Hi Paul (and all),
I love the idea of "run-time" errors manifesting themselves in different ways depending not just on the vagueness/strictness of the instructions, but also on the very (immanent/lived) contexts in which the instructions are received and the means by which they are executed.
Jack mentioned Gregory Ulmer, and I find Ulmer's take on Derrida (in _Applied Grammatology_) super provocative and productive. The idea is that human language progresses via slippages which happen during actual utterance events. So rather than always concerning ones-self with adhering to the etymology of a word (as if a word's historical etymology was somehow God-ordained), one can also concern ones-self with the future evolution of a word. So Derrida discovers that his name "accidentally" sounds like derriere, but that there is no "actual" etymological connection. But so what? Such accidents play a role in the "actual" historical utterances that wind up constituting the etymologies of words. So why not willfully play such accidents forward? Derrida writes as if his name "actually" has something to do with derriere, and then it does (he craps on strict adherence to etymology). So also, for instance, Ulmer = Elmer's (glue).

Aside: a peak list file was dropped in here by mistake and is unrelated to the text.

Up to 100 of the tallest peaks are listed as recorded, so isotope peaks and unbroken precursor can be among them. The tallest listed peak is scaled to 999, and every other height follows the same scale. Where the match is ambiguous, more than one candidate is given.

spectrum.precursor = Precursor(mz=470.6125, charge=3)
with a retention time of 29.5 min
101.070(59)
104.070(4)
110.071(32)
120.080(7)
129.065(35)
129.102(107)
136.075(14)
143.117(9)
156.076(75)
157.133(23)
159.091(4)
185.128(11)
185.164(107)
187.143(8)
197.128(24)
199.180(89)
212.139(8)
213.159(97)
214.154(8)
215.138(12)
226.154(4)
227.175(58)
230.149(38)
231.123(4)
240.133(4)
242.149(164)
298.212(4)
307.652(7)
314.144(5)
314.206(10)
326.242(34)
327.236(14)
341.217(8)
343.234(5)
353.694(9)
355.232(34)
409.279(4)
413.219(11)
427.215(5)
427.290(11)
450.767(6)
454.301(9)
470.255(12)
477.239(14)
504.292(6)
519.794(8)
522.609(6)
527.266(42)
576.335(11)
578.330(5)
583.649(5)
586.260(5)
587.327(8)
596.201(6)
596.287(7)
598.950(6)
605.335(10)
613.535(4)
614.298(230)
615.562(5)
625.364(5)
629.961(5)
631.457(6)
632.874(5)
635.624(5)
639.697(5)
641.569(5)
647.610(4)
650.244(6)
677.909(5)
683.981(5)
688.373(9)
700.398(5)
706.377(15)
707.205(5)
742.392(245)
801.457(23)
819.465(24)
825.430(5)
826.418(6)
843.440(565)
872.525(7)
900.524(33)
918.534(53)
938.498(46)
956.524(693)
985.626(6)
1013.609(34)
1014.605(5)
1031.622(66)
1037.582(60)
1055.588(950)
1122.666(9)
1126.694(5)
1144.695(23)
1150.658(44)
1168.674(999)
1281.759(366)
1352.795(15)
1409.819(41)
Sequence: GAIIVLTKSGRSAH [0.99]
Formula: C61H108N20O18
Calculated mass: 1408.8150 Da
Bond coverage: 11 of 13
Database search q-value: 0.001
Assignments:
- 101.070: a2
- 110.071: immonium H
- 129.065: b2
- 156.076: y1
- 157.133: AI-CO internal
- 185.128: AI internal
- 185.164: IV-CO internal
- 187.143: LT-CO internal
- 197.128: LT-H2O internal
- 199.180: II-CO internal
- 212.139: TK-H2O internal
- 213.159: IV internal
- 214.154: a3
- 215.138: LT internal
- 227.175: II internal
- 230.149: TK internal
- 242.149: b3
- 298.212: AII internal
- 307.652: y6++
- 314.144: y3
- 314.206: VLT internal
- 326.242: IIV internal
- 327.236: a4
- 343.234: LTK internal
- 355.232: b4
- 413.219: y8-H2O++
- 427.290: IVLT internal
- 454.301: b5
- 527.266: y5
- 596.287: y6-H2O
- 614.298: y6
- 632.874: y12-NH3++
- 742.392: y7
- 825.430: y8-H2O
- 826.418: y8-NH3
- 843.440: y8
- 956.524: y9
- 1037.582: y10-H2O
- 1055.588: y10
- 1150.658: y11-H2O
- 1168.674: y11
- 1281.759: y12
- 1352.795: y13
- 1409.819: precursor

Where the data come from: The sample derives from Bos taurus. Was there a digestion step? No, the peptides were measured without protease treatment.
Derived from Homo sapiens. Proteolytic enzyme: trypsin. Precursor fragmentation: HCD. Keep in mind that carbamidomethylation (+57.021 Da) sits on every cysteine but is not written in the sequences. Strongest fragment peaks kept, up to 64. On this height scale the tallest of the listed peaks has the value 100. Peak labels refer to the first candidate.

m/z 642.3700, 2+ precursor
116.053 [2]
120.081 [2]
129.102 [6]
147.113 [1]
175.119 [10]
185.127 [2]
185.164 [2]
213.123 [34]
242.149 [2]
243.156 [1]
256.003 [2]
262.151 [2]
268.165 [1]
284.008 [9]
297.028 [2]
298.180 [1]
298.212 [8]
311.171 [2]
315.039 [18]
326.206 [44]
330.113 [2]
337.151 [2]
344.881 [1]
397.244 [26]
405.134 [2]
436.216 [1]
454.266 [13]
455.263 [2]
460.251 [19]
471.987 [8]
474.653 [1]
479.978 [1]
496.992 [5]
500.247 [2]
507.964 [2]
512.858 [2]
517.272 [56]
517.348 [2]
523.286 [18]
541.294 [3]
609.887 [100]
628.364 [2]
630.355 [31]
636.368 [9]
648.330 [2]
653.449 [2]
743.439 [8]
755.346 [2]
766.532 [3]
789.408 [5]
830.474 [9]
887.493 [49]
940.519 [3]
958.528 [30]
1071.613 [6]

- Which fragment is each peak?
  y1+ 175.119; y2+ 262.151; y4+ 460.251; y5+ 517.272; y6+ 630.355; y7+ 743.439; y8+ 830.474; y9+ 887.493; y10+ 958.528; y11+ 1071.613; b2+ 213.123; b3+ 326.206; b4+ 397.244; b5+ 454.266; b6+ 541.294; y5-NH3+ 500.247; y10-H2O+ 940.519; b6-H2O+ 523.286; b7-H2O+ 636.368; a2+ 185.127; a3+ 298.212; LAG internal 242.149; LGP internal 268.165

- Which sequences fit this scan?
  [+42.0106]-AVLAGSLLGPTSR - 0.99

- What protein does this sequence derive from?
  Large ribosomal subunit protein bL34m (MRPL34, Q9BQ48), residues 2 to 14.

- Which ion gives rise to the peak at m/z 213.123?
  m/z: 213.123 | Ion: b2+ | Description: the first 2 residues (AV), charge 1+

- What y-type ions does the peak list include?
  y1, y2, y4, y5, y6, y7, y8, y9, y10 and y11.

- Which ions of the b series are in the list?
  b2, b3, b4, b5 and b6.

So this leads to certain experimental esoteric programming languages (esolangs), where the variable values and sometimes even the syntactical rules of the programming language itself erode in real time as the program runs. And it leads to certain forms of viral meme hacking (purposefully hijacking the agreed-upon usage of a human language word).
So (back to Derrida via Ulmer), it's not just that we are merely left to deconstruct existing language in order to arrive at an impasse. It's that we can play with langauage productively to arrive at something new. "When you cut into the present, the future leaks out" (William Burroughs). Or, as you say below: "logical 'errors' take on new meaning." Because we are always "making" meaning.
Here are two of my art projects that seem relevant:
it's like a translation engine that is fake ("technically"), but if you buy into it (even if only partially) as real, then it's really doing something.
two wrong answers make a new answer.
On Mar 4, 2014, at 11:26 AM, Paul Catanese wrote:
> e.g. write a set of operations to find a water fountain starting anywhere
> on earth - then when students return w/their operations, have them
> "perform" each others code. logical "errors" take on new meaning in this
> context - questions of strict/loose interpretation/handling of